However, when taking on the homemaking responsibilities, the women of the western frontier were under immense pressure to provide their families with a home full of comforts similar to those that were available back east, but with much less technology. On page 53 in the book Pioneer Women a photograph is shown of a woman named Carrie Dunn cleaning a pan in her Montana home. The photograph was most likely taken in the very late 1800s or early 1900s because that is when families begin moving to and settling in what is now present-day Montana. The photograph was obviously taken in the home of Carrie Dunn, and judging by the overall dirt and dust that seem to be apparent in the room, one might assume that her house was a sod house, although it had a window which can be inferred by the shining of light in the background of the photograph. Furthermore, the other objects in the room allow one to assume that the photograph was taken in her kitchen, although such houses were often so small that there was not a real divide between any of the rooms. The photograph is candid and shows Carrie washing a cooking pan, and was probably just taken to show everyday life on the frontier. However, the real attraction in the photograph is all of the newspapers that cover the walls of the room, which is said to be what pioneer woman did for insulation from the harsh weather they encountered. The photo shows the historical significance that Carrie, like other pioneer women of the time, took great care in providing a comfortable home for her family. To do so, she covered the walls with newspapers to seal out the cold winds and bugs upon which many pioneer women also had to deal with. Today, American women are not put under such great pressure to create a safe home. Rather, it is now a responsibility of the family overall; men and women share an equal role in the upkeep of a home. Also, today technology is much more advanced so that homeowners do not have to deal with even a fraction of what people of the pioneer had to deal with on a regular basis. For example, if one wanted to buy a house today they would enlist the help of a professional builder who would build the house out of materials such as brick, wood, stone, and siding, and would insulate the home to seal out any and all cracks to the outside world. Unlike Carrie Dunn who put newspapers on the wall to seal out the bugs and weather, people today put paper on their walls as a form of decoration and expression and not function.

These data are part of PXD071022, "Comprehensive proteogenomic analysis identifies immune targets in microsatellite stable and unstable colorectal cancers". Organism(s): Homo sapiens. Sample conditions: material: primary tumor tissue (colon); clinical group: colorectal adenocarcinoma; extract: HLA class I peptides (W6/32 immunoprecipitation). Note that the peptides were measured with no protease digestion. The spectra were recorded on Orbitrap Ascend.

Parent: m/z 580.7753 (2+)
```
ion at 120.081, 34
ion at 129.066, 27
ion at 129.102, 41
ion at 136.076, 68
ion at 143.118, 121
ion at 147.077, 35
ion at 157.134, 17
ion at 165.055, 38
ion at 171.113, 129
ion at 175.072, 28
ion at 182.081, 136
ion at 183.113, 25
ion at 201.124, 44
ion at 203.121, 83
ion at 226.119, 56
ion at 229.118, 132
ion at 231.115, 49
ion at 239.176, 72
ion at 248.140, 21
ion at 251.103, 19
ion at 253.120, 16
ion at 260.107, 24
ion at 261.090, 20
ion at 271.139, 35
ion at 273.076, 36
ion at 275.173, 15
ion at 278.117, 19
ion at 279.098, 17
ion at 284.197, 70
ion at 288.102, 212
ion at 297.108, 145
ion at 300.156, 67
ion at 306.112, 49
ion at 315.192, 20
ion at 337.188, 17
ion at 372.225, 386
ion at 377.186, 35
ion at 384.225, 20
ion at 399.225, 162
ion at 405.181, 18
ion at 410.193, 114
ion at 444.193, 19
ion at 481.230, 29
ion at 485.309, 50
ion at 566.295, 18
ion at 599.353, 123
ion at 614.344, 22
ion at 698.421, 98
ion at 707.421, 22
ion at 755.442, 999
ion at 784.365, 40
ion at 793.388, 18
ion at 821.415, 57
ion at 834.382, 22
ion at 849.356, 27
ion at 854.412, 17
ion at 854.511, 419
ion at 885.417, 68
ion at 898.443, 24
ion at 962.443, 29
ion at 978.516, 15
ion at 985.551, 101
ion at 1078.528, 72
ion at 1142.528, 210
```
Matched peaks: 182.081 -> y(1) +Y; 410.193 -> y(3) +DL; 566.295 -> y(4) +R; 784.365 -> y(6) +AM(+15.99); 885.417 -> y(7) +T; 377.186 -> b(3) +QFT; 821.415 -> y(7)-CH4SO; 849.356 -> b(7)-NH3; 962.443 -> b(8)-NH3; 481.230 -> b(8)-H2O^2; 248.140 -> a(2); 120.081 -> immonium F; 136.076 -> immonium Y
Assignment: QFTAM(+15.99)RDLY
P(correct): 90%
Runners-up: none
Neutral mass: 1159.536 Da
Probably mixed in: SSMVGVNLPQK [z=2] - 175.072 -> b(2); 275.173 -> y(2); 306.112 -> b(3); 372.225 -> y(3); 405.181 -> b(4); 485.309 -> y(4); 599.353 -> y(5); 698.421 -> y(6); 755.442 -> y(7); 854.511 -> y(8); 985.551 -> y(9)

Lastly, dismissing the “quiet, obedient” stereotype associated with being a woman on the western frontier was the women’s undeniable impact on American culture. It was first on the frontier when women began serious work as teachers, lawyers, physicians, photographers and journalists. Women opened up their own businesses selling baked goods or cooking for working men at nearby mines. It was also in the west where females were welcomed into colleges such as Kansas Medical School, University of Oregon, and the University of Michigan (125), although facing some adversity at first for wanting a life other than that beyond their homes and property. For example, an Oregon pioneer by the name of Bethenia Owens was educated in medicine and sought to set up practice in Portland. While passing through her hometown, she was invited to attend an autopsy, but upon arrival, was questioned for being allowed to view the autopsy because it was a male. After staying for the autopsy anyways and participating herself, Bethenia was viewed poorly by the citizens of the town for performing such a “scandalous” act (125). With more hard work, dedication, and determination, she became Dr. Owens despite her minor setback of disapproval from others. Furthermore, women of the frontier were active in labor unions, human rights for Indians, blacks, and immigrants, among others, and temperance movements. Pioneer women were able to draw national attention to such issues, sparking up discussion among the rest of America. Such women are also used as role models for women today in regards to speaking up for their beliefs and getting involved in their communities.
Although the women of the western frontier were required to perform untraditional tasks and were under extreme pressure, which is different from the concerns of American women today, pioneer women undoubtedly influenced American culture by being role models to women of newer generations, showing them the significance of being independent and not being afraid to overthrow stereotypes and veer from the status quo.